There used to be pushing and pulling at times and we had identified the characters (Chinese) who, whenever they came with a patrol, would behave like that. So we used to be prepared accordingly. There was a very interesting case in Yangtse. We have an advantage over them there and we could see when they were coming and by the number of vehicles we could know how many of them were there. I decided that we have to have moral ascendancy over them and issued orders that as and when the Chinese approached, our troops would pop up to confront them five at a time. The Chinese did not know how many of our troops were there and they started asking our officers upfront how many people did we have there. Our simple answer used to be, ‘enough’.

In another incident, in 2018 when I was Corps Commander, a senior colonel of the PLA (equivalent to Indian Army Brigadier) attempted to enter our area with a sizeable number of troops to take pictures. He tried every trick to get upto a certain point. He came with 400 people. However, we were well placed in 4 Corps. We also put those many across. When they could not push us back, they started interacting. The senior officer came down to pleading and confessed that he was going to get sacked if we do not let him take pictures. ‘I am a very high profile officer. All I want to do is take one picture I will not take any of my men along’, he pleaded.

Our CO told him very clearly that we have to maintain status quo and any issue should be taken up with higher headquarters or in border peace meetings. Then we saw him pull out bottle of wine and two glasses and offered one to the CO. Obviously he (the CO) did not take as he was was on duty. That fellow (Chinese) drank the whole bottle, became emotional and again pleaded. So I told my CO to tell the Chinese Lt Colonel accompanying him that his senior was behaving irrationally and if anything happens he will be responsible. Eventually they went back.

You spoke of maintaining moral ascendancy over the Chinese. Can you give an example?

There was one post where the Chinese had around 100 troops and every morning they would petform martial arts. There was a Punjab Regiment battalion of ours there, so I told them that they too should perform their martial arts such as ‘Gatka’ with swords etc. A Madras Regiment battalion would do Kalaripayattu, an ancient martial art of Kerala. And Gorkhas would do Khukri Dance. That is how you would play mind games with them.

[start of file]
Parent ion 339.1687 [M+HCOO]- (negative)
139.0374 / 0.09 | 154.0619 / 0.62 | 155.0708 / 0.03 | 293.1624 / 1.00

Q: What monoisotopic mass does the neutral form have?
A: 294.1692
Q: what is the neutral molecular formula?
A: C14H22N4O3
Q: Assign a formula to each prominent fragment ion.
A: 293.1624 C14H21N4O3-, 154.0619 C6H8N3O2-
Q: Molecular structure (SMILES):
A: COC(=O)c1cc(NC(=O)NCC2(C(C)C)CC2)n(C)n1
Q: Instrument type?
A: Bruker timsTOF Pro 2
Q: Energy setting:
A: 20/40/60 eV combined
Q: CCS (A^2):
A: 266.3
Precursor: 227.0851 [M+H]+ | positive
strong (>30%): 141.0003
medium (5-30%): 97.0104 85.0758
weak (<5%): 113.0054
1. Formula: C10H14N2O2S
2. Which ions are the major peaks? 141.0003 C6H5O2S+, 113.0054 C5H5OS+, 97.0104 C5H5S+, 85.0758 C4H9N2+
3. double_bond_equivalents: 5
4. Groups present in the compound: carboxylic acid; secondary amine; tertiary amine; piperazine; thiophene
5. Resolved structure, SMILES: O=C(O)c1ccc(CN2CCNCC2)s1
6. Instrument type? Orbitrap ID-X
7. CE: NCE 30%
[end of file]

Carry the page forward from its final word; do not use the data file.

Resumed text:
How did the Western Command prepare for the Covid pandemic of such magnitude, especially for force preservation?

When it started happening, the first thought from the Chief and Army Commander downwards was that we must preserve our force so that we are available for any contingency. Since we are an organized body of troops, it does not take us long to operate new measures and implement them. We also knew that at some point we may be called for assistance to civil government and we prepared for that. We isolated our boys. We put in place lockdown and within each unit we made red, green and orange zones. It was good planning and very stringent implementation of evolving procedures by being one step ahead. That helped us keep a control over it. It was not an individual achievement but a collective effort.

Did you have any military background before joining the Army?

We are from a village called Jandu Singha near Jalandhar and there is a great soldiering tradition in that village and, of course, the entire Punjab. My great grandfather was a Havildar in Army as was my grandfather. My father were four brothers and three were in the Army with two of them being officers and one a soldier. We are three brothers and all of us joined the Army. We are married to Army officers’ daughters. We have been a through and through an Army family. My elder brother was Colonel of the Regiment of Rajputana Rifles and I was the Colonel of Regiment of Grenadiers. Our father retired as a Lt Colonel in 1986. Incidentally, my elder brother Lt Gen IS Singha has acted as the DGMO in a new television series on Army named ‘Avrodh’.